Bullshitting UKIP

Bulls**t in Croydon. December.

The festive period has come early! UKIP has been forced out of its South London office due to activists from AIDS Coalition to Unleash Power (ACT UP) dumping half a ton of fresh, steaming fertilizer on the doorstep of their London office on World AIDS Day. I’m trying to be sympathetic, and polite, but UKIP doesn’t make it easy for us. 

We did this in reaction to bulls**t anti-migrant statements by Nigel Farage who, in response to a question about which kinds of people should be allowed to enter the United Kingdom, “people who don’t have HIV, to be frank. That’s a good start.” UKIP’s impromptu eviction reinforces our original message: what goes around comes around. If you marginalize and exclude people from support, it will come right back at you. Figurative bulls**t leads to literal bulls**t.

UKIP local chairman Winston McKenzie told Steven Downes of Inside Croydon that the protest was “the last straw” for their owners and that “any meetings that were scheduled for December are now cancelled with immediate effect.” UKIP will have to find a new home. Local resident Anne Slattery responded, “we can’t say we’re overcome with sympathy, having heard UKIP are being evicted from this local London office. They’ve expended a great deal of energy sowing division between neighbours and hostility against minorities. Croydon will be a lot better off without them.” Personally, I’m with Anne. This is not just a victory for the ordinary public. It is also a success for direct action protest in times of severe austerity and right-wing extremism. Every meeting that UKIP can’t have as a result of this means that business can’t go on as usual. Less xenophobia is being unleashed, less prejudiced bile is being spewed against HIV-positive migrants, less sexist statements are being uttered against breastfeeding mothers, and a whole lot more.

It is still rare for us to openly discuss the meaning of HIV stigma on our common social psyche. We at ACT UP dumped this bulls**it partially to bring it out onto the public stage. It is not just the cracked smiles of doctors worried about the breakdown of HIV services in the NHS, or the cautiousness of worried parents and friends who were defined by the HIV scare of the 1980. We have carved out a place in our minds for people infected with HIV, and once you enter it, you simply expect sadness. It’s the kind of sadness that one associates with disasters and ticking time bombs. It is crucial that we stand our ground, and communicate our private pain with firm public action. We also have to remain intimate with the world, because we cannot possibly brave the horrors of isolation and prejudice without remembering life’s great beauty.

For me, it is fitting that we launched this protest early into Chanukah, a holiday that is steeped in themes of the Jewish people overcoming oppression and celebrating their survival and freedom. Chanukah teaches us about our strength, and though I am not religious, the holiday provides me with spiritual ammunition to create a better world. I was born to a long line of European Jews, many of whom were exterminated in the Nazi Holocaust. As a child, I learned that Jews have been persecuted, expelled, and massacred for millennia. Under the Nazis, my own grandparents were hunted down and bludgeoned by those who decided that Jews and many other groups had no right to this planet. I’ve applied my understanding of this prejudice to the other great tragedies of our time, and consider myself lucky to be raised by two violent and tragic issues of the modern age: genocide and HIV prejudice.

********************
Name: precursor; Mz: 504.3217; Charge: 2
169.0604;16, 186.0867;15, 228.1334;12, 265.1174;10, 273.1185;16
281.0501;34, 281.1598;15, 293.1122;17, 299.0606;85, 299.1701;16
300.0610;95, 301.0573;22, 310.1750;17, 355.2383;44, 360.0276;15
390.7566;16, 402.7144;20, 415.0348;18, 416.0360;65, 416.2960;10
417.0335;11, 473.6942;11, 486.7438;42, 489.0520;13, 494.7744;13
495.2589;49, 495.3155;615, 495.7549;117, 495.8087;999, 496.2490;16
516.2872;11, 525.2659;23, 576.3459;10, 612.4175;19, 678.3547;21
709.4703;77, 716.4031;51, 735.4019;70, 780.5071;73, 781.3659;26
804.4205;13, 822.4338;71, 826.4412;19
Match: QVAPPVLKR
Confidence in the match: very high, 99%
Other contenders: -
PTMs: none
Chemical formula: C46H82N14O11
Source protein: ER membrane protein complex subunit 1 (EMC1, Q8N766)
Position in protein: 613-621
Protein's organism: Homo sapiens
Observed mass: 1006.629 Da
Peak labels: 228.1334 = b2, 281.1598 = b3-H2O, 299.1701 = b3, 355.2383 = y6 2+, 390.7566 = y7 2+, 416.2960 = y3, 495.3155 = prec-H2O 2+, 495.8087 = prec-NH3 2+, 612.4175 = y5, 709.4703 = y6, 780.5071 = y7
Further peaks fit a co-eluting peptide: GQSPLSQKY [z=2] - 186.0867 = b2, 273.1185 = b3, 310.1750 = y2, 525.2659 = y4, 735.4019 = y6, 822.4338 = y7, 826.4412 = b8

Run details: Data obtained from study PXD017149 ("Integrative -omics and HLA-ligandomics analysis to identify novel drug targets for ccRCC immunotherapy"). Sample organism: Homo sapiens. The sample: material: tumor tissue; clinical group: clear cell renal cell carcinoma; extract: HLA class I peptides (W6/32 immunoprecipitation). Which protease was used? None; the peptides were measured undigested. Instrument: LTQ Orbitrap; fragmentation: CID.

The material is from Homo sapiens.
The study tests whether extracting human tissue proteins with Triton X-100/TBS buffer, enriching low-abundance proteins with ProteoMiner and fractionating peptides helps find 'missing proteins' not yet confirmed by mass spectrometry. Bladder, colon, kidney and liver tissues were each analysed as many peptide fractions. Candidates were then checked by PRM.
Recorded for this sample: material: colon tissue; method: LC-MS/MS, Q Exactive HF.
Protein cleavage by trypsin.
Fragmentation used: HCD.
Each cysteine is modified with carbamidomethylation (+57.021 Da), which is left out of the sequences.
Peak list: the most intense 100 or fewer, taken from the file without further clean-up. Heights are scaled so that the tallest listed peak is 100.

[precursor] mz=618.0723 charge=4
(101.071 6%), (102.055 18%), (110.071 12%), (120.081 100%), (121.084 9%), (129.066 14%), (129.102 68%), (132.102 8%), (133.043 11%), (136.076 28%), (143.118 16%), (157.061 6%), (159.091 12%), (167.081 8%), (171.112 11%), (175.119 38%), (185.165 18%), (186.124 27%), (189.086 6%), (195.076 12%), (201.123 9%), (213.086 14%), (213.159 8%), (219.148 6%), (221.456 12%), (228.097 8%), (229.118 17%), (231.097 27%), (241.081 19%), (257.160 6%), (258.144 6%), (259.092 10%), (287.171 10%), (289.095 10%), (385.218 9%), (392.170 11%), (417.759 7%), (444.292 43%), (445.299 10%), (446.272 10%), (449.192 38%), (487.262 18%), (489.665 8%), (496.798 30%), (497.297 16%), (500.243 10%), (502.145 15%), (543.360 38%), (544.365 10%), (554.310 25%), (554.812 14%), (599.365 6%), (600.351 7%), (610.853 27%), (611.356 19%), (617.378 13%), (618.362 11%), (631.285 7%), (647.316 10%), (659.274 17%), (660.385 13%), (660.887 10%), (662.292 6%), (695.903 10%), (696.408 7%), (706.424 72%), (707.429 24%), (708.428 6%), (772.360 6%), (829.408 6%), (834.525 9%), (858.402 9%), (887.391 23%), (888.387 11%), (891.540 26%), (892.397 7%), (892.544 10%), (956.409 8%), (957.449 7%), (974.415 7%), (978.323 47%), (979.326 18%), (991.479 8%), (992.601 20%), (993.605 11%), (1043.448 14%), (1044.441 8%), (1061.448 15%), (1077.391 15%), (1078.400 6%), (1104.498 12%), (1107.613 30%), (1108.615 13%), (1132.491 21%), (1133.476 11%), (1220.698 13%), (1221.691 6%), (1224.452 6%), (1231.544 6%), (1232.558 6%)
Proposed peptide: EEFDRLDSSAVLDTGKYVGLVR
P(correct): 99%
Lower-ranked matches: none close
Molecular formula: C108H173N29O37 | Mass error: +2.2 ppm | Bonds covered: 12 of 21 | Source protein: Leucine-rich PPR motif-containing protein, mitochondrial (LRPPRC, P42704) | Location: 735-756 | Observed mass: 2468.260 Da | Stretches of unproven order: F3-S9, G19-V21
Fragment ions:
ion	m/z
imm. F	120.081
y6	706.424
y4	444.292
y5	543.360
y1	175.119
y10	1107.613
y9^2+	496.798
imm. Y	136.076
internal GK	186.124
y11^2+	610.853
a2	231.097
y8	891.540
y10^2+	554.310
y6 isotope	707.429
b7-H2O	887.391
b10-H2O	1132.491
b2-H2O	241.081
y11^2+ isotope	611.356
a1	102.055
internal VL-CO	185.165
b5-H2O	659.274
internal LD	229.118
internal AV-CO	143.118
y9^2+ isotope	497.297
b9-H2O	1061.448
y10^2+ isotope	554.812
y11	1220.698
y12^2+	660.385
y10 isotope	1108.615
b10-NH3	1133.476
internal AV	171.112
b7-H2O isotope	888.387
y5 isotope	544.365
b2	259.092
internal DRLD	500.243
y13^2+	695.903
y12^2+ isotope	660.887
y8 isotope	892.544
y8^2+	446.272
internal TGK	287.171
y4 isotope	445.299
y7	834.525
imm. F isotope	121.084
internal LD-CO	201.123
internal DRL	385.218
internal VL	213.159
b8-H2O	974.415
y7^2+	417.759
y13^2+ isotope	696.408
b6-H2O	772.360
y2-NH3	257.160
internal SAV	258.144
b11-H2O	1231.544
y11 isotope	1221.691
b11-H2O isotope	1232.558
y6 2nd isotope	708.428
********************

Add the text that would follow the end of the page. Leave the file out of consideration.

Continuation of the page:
If we want to create change and challenge injustice, we can’t wait for politicians to act. We have to make them act. People are not receiving the treatment they need due a slash in social services and NHS staff, resulting in poor treatment, internalized stigma, disempowerment, and isolation. This results in a “Second Silence” due to the compounding problems of budget cuts, rising transmission levels, and the general belief that HIV was resolved in the 1980s when Mark Fowler sped out of Eastenders on his motorbike. Democracy is more than voting every so often, and must include direct action. Over the past year, ACT UP UK has reassembled to help put HIV back up on the political agenda. We aren’t short of ideas, based on archives and the talent that we have access to, such as ACT UP Paris’ action of putting a giant condom on the Paris obelisk. We stand on the shoulders of creative genius. Here in London, we’ve occupied the front of the Home Office in a huge dance-a-thin protest at their desires for doctors to help enforce border regulations, and ramped up pressure on the government to support pre-exposure prophylaxis (PREP) on the scale we all need.

Life is beautiful, and during this festive period, I’m going to be eating, drinking, spending time with loved ones, planning more protests, and hoping that Santa comes down the chimney with plenty of menorahs and sacks of bulls**t.


Photograph courtesy of the author.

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